The project will draw on the experience of the Department of Digital Humanities at KCL through its use of its highly successful ‘factoid’ design for structured prosopography (Bradley and Short, 2005; Pasin and Bradley, 2013), which has been already successfully applied to several other structured prosopographies in which DDH was a partner, including
Prosopography of Anglo-Saxon England (PASE),
2 the
Prosopography of the Byzantine World (PBW),
3 and more recently the
People of Medieval Scotland (PoMS),
4 People of Northern England (PoNE),
5 and the
Making of Charlemagne’s Europe,
6 although the secondary-source nature of the material for DPRR will necessitate some modifications to the factoid principles.

DPRR expects to become a key resource for scholars interested in the classical world at the time of the Roman Republic, and will thus be participating in the various linked data initiatives currently under way in the digital classics field. In particular, as an online resource, DPRR will be contributing URIs for its various individuals, and expects to make available the data it holds about its individuals using linked data conventions such as RDF. In this regard, it hopes to participate in the continuing work of the SNAP:DRGN
7 project, and to work with the broader LAWDI
8 community. In addition, the factoid model for data often opens up the data for network analysis techniques such as Social Network Analysis (SNA). DPRR also intends to explore what SNA potential might be found in its data, drawing on the experience DDH has had with applying SNA techniques to the factoid model of the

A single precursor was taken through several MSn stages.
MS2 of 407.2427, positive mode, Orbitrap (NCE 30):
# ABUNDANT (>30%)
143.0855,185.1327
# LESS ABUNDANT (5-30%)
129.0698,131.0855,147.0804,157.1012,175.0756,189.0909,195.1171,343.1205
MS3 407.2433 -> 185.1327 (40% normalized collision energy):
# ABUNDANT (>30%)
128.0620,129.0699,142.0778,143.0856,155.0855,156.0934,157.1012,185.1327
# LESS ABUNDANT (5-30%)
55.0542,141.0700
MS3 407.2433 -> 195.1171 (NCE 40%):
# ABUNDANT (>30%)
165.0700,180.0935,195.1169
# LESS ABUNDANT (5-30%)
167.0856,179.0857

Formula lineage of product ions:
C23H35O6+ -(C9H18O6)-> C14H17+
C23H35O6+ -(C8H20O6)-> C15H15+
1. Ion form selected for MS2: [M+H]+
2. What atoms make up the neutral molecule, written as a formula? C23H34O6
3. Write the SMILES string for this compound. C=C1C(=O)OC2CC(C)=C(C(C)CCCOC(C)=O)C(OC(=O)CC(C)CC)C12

People of Medieval Scotland dataset.

1. Funded by the UK’s AHRC.
2. http://www.pase.ac.uk.
3. http://www.pbw.kcl.ac.uk/.
4. http://www.poms.ac.uk/.
5. http://www.pone.ac.uk/.
6. http://www.charlemagneseurope.ac.uk/.
7. http://snapdrgn.net/.
8. http://wiki.digitalclassicist.org/Linked_Ancient_World_Data_Institute.


Bradley, J. and Short, H. (2005). Texts into Databases: The Evolving Field of New-Style Prosopography.
Literary and Linguistic Computing,
20(Suppl. 1): 3–24.

Broughton, T. and Robert S. (1951).
The Magistrates of the Roman Republic. In De Lacy, P. H. (ed.),
Philological Monographs. Vol. 1:
509–100 BC; Vol. 2:
99–31 BC; Vol. 3 Supplement. Atlanta: Scholars Press ed.

Nicolet, C. (1966–1974).
L’Ordre équestre à l’époque républicaine (312–43 av. J.-C.). Paris.
Pasin, M. and Bradley, J. (2013). Factoid-Based Prosopography and Computer Ontologies: Towards an Integrated Approach.
Literary and Linguistic Computing, June 29, doi:10.1093/llc/fqt037.

Pauly, A., Wissowa, G. and Kroll, W. (eds). (1893–).
Real-Encyclopädie der Classischen Altertumswissenschaf: Stuttgart and Munich.

Rüpke, J. (2005).
Fasti sacerdotum: die Mitglieder der Priesterschaften und das sakrale Funktionspersonal römischer, griechischer, orientalischer und jüdisch-christlicher Kulte in der Stadt Rom von 300 v. Chr. bis 499 n. Chr. 3 vols. Wiesbaden.

Zmeskal, K. (2009).
Adfinitas. Die Verwandtschaften der senatorischen Führungsschicht der römischen Republik von 218 - 31 v. Chr. Passau.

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Conference Info


ADHO - 2015
"Global Digital Humanities"

Hosted at Western Sydney University

Sydney, Australia

June 29, 2015 - July 3, 2015

280 works by 609 authors indexed

Series: ADHO (10)

Organizers: ADHO